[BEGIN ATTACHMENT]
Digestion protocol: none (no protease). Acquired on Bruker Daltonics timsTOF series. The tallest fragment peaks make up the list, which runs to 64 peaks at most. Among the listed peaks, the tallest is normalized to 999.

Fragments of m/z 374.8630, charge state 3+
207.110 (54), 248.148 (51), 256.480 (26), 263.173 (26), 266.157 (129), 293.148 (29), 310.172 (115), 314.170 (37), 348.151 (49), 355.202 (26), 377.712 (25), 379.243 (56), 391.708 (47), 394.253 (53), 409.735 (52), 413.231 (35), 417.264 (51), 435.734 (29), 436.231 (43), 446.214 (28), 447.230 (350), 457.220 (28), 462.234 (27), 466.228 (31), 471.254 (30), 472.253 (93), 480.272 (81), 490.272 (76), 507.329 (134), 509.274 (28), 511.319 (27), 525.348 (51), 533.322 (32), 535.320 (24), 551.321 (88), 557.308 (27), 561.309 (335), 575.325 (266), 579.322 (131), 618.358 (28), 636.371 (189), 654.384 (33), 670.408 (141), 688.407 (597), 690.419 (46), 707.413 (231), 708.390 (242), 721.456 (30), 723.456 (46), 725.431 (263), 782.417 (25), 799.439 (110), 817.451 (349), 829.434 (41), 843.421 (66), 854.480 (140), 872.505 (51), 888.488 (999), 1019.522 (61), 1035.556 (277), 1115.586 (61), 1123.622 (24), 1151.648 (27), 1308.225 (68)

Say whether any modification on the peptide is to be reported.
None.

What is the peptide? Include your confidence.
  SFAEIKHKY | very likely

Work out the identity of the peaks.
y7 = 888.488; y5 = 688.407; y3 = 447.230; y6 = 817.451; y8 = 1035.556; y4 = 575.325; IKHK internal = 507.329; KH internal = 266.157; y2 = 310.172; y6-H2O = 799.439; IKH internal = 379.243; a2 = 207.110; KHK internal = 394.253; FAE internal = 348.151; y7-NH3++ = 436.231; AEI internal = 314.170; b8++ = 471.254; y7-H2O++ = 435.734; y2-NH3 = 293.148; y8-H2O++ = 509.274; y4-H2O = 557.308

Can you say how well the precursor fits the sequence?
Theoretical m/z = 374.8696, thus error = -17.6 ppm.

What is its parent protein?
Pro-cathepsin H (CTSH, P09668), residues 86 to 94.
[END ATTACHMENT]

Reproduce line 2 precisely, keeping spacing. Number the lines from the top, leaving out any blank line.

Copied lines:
Fragments of m/z 374.8630, charge state 3+